My first impressions of Linda Lavid’s new thriller, Paloma, were not entirely favourable. The
prologue, describing a woman’s desperate attempts to vanish from the sight of mysterious unseen pursuers, suffered heavily
from cliché: "Her fear slammed back into overdrive. The man! Had he somehow alerted airline personnel to detain her?"
Yet on entering Chapter 2, begun with the easy conversation between Max and his friend Reggie, we feel we
are in the company of a quite different (and far more skilful) writer. This just underlines the difficulty of creating an
effective prologue. Maybe it would have been better not to try. Maybe a prologue is in itself a cliché.
Our hero, Max Laurent, is reminiscent of Michael Connelly’s loner detective, Harry Bosch, in that he
remains in love with the same unpredictable woman years after she went out of his life. Unlike the Bosch series, this novel
is a one-off, with no previous instalments to fill us in on the reasons for his present situation. We learn Max’s history
partly from his own memories, partly from those of the eponymous heroine, Paloma. Their two accounts do not always tally;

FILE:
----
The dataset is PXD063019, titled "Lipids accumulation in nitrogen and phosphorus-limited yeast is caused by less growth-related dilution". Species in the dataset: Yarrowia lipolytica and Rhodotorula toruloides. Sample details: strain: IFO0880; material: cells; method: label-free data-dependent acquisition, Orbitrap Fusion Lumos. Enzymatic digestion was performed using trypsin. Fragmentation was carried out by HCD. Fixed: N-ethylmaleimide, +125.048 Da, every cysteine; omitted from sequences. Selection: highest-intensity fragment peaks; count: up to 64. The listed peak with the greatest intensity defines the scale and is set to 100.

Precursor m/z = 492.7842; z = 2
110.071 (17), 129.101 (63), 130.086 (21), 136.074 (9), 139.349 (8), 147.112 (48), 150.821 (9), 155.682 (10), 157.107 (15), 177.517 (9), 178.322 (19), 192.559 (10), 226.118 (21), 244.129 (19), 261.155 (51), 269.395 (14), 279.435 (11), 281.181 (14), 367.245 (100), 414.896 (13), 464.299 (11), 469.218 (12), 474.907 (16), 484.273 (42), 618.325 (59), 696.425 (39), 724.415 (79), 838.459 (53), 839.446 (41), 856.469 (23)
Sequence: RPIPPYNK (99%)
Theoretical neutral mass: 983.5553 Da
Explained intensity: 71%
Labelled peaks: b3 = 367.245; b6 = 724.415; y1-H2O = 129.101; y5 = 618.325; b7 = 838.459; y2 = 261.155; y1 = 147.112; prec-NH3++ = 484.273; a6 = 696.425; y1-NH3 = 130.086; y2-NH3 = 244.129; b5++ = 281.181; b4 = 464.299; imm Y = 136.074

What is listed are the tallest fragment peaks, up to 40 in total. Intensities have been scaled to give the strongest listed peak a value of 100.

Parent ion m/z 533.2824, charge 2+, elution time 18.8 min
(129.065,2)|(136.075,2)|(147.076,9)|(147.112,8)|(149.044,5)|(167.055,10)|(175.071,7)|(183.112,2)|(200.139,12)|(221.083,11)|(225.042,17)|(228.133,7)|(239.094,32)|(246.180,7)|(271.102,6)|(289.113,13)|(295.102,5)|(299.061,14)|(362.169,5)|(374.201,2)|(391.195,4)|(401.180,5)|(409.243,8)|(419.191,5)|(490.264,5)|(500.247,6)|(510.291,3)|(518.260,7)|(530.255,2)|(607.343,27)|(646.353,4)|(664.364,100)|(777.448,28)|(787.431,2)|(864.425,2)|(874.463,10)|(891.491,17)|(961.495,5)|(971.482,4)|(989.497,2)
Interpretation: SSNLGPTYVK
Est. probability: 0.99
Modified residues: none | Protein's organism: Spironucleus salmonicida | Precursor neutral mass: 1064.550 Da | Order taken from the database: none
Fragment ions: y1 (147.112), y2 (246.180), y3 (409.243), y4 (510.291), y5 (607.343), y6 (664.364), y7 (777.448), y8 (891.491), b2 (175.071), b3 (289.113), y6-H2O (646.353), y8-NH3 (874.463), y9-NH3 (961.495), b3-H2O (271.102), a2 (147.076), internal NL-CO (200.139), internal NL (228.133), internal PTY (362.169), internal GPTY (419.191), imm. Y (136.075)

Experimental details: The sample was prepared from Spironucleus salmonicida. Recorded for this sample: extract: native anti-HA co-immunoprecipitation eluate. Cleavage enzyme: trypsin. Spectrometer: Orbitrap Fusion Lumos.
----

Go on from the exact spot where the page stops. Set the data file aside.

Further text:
Paloma is highly suspicious of Max, and we sense that he has not been completely honest in his dealings with her. As Max pursues
the fleeing Paloma, the action, always pacy, becomes less obscure as the development of their former relationship is gradually
spelled out. The scene in the Catoni diner is particularly effective, its heightened tension combined with subtle clues that
all may not be quite as we have previously assumed.
Whilst I don’t have a high opinion of large commercial publishers, an advantage of gaining a contract
with one is that they can afford to employ editors. Paloma would benefit from a good editor, one who could get rid
of some of the idiosyncrasies of style ("Paloma leaned against the wall and slunk to the floor"), to cut out sentences
like "Relief washed over her", and to tighten up in general. One technique I would favour would be the removal of fifty per
cent of the rhetorical questions that jam the flow of Linda Lavid’s really rather clever narrative.
Ms Lavid is a capable author, but it is not denigrating to suggest that she needs help to become another
Michael Connelly or Robert Crais. All too many self-published authors do not have the basic wherewithal to benefit from professional
advice; all too many refuse to accept constructive criticism. I would love to see Linda Lavid taken up by a publisher that
can give her the final push she needs to make her a best-seller. If that entails a few refinements to her writing style, so
be it. We all have to start somewhere.